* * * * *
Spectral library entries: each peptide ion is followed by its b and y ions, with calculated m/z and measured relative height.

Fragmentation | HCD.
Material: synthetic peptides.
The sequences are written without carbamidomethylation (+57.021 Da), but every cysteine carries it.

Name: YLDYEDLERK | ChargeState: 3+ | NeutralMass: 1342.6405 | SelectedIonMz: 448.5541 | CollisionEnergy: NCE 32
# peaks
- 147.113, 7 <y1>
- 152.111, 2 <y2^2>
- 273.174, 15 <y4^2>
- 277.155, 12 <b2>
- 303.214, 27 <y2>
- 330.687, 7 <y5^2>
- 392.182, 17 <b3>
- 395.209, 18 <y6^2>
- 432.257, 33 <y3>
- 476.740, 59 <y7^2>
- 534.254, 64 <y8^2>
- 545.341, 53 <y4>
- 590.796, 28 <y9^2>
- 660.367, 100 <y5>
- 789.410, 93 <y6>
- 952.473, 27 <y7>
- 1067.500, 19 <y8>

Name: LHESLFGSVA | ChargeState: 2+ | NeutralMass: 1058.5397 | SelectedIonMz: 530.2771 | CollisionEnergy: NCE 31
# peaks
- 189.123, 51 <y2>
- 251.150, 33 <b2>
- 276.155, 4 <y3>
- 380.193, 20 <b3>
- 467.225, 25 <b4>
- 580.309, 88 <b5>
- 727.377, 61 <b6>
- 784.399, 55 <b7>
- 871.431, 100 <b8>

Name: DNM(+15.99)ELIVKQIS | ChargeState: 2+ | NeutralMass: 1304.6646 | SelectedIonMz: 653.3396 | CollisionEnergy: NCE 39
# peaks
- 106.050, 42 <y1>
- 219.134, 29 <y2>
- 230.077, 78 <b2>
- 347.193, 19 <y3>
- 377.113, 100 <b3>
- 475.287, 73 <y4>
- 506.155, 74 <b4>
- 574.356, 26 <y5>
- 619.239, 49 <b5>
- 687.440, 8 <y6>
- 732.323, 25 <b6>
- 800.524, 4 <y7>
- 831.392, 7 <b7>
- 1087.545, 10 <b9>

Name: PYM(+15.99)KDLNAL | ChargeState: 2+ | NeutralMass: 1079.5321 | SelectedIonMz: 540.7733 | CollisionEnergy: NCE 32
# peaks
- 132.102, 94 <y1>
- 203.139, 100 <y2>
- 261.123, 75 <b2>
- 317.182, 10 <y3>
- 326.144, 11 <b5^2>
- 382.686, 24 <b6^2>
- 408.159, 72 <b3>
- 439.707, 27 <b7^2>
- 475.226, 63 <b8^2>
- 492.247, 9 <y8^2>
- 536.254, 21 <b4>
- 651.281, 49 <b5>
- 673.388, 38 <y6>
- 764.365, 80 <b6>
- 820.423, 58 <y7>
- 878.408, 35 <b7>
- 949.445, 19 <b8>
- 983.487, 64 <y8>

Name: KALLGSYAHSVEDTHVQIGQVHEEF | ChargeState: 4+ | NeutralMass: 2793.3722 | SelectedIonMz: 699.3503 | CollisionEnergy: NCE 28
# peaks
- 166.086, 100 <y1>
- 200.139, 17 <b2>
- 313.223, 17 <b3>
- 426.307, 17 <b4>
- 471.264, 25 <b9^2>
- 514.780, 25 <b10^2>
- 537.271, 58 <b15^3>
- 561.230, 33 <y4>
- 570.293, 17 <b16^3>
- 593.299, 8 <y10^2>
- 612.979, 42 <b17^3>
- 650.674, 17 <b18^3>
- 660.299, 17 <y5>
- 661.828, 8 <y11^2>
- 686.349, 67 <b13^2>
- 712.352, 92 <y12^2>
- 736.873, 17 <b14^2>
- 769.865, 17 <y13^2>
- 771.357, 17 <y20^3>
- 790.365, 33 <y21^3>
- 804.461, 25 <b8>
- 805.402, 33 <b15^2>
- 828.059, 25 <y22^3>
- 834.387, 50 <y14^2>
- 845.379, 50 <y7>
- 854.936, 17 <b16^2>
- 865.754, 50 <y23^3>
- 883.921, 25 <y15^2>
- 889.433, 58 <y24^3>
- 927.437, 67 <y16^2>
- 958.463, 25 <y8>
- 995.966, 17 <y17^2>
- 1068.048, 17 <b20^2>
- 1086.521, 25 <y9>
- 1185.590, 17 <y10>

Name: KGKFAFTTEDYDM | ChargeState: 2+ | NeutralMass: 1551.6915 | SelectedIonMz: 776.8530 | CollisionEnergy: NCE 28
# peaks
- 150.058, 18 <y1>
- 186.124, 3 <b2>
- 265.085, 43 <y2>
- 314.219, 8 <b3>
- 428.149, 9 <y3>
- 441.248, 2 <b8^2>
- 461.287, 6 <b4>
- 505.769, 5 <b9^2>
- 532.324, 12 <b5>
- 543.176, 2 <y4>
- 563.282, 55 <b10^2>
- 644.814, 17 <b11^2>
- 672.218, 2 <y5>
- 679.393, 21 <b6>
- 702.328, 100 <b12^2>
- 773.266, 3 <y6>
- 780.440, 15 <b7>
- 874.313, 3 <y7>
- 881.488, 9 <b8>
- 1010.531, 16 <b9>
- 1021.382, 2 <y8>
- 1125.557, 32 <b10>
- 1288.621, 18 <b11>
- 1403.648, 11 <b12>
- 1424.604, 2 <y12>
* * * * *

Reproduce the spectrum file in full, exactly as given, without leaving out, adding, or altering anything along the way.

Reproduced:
Spectral library entries: each peptide ion is followed by its b and y ions, with calculated m/z and measured relative height.

Fragmentation | HCD.
Material: synthetic peptides.
The sequences are written without carbamidomethylation (+57.021 Da), but every cysteine carries it.

Name: YLDYEDLERK | ChargeState: 3+ | NeutralMass: 1342.6405 | SelectedIonMz: 448.5541 | CollisionEnergy: NCE 32
# peaks
- 147.113, 7 <y1>
- 152.111, 2 <y2^2>
- 273.174, 15 <y4^2>
- 277.155, 12 <b2>
- 303.214, 27 <y2>
- 330.687, 7 <y5^2>
- 392.182, 17 <b3>
- 395.209, 18 <y6^2>
- 432.257, 33 <y3>
- 476.740, 59 <y7^2>
- 534.254, 64 <y8^2>
- 545.341, 53 <y4>
- 590.796, 28 <y9^2>
- 660.367, 100 <y5>
- 789.410, 93 <y6>
- 952.473, 27 <y7>
- 1067.500, 19 <y8>

Name: LHESLFGSVA | ChargeState: 2+ | NeutralMass: 1058.5397 | SelectedIonMz: 530.2771 | CollisionEnergy: NCE 31
# peaks
- 189.123, 51 <y2>
- 251.150, 33 <b2>
- 276.155, 4 <y3>
- 380.193, 20 <b3>
- 467.225, 25 <b4>
- 580.309, 88 <b5>
- 727.377, 61 <b6>
- 784.399, 55 <b7>
- 871.431, 100 <b8>

Name: DNM(+15.99)ELIVKQIS | ChargeState: 2+ | NeutralMass: 1304.6646 | SelectedIonMz: 653.3396 | CollisionEnergy: NCE 39
# peaks
- 106.050, 42 <y1>
- 219.134, 29 <y2>
- 230.077, 78 <b2>
- 347.193, 19 <y3>
- 377.113, 100 <b3>
- 475.287, 73 <y4>
- 506.155, 74 <b4>
- 574.356, 26 <y5>
- 619.239, 49 <b5>
- 687.440, 8 <y6>
- 732.323, 25 <b6>
- 800.524, 4 <y7>
- 831.392, 7 <b7>
- 1087.545, 10 <b9>

Name: PYM(+15.99)KDLNAL | ChargeState: 2+ | NeutralMass: 1079.5321 | SelectedIonMz: 540.7733 | CollisionEnergy: NCE 32
# peaks
- 132.102, 94 <y1>
- 203.139, 100 <y2>
- 261.123, 75 <b2>
- 317.182, 10 <y3>
- 326.144, 11 <b5^2>
- 382.686, 24 <b6^2>
- 408.159, 72 <b3>
- 439.707, 27 <b7^2>
- 475.226, 63 <b8^2>
- 492.247, 9 <y8^2>
- 536.254, 21 <b4>
- 651.281, 49 <b5>
- 673.388, 38 <y6>
- 764.365, 80 <b6>
- 820.423, 58 <y7>
- 878.408, 35 <b7>
- 949.445, 19 <b8>
- 983.487, 64 <y8>

Name: KALLGSYAHSVEDTHVQIGQVHEEF | ChargeState: 4+ | NeutralMass: 2793.3722 | SelectedIonMz: 699.3503 | CollisionEnergy: NCE 28
# peaks
- 166.086, 100 <y1>
- 200.139, 17 <b2>
- 313.223, 17 <b3>
- 426.307, 17 <b4>
- 471.264, 25 <b9^2>
- 514.780, 25 <b10^2>
- 537.271, 58 <b15^3>
- 561.230, 33 <y4>
- 570.293, 17 <b16^3>
- 593.299, 8 <y10^2>
- 612.979, 42 <b17^3>
- 650.674, 17 <b18^3>
- 660.299, 17 <y5>
- 661.828, 8 <y11^2>
- 686.349, 67 <b13^2>
- 712.352, 92 <y12^2>
- 736.873, 17 <b14^2>
- 769.865, 17 <y13^2>
- 771.357, 17 <y20^3>
- 790.365, 33 <y21^3>
- 804.461, 25 <b8>
- 805.402, 33 <b15^2>
- 828.059, 25 <y22^3>
- 834.387, 50 <y14^2>
- 845.379, 50 <y7>
- 854.936, 17 <b16^2>
- 865.754, 50 <y23^3>
- 883.921, 25 <y15^2>
- 889.433, 58 <y24^3>
- 927.437, 67 <y16^2>
- 958.463, 25 <y8>
- 995.966, 17 <y17^2>
- 1068.048, 17 <b20^2>
- 1086.521, 25 <y9>
- 1185.590, 17 <y10>

Name: KGKFAFTTEDYDM | ChargeState: 2+ | NeutralMass: 1551.6915 | SelectedIonMz: 776.8530 | CollisionEnergy: NCE 28
# peaks
- 150.058, 18 <y1>
- 186.124, 3 <b2>
- 265.085, 43 <y2>
- 314.219, 8 <b3>
- 428.149, 9 <y3>
- 441.248, 2 <b8^2>
- 461.287, 6 <b4>
- 505.769, 5 <b9^2>
- 532.324, 12 <b5>
- 543.176, 2 <y4>
- 563.282, 55 <b10^2>
- 644.814, 17 <b11^2>
- 672.218, 2 <y5>
- 679.393, 21 <b6>
- 702.328, 100 <b12^2>
- 773.266, 3 <y6>
- 780.440, 15 <b7>
- 874.313, 3 <y7>
- 881.488, 9 <b8>
- 1010.531, 16 <b9>
- 1021.382, 2 <y8>
- 1125.557, 32 <b10>
- 1288.621, 18 <b11>
- 1403.648, 11 <b12>
- 1424.604, 2 <y12>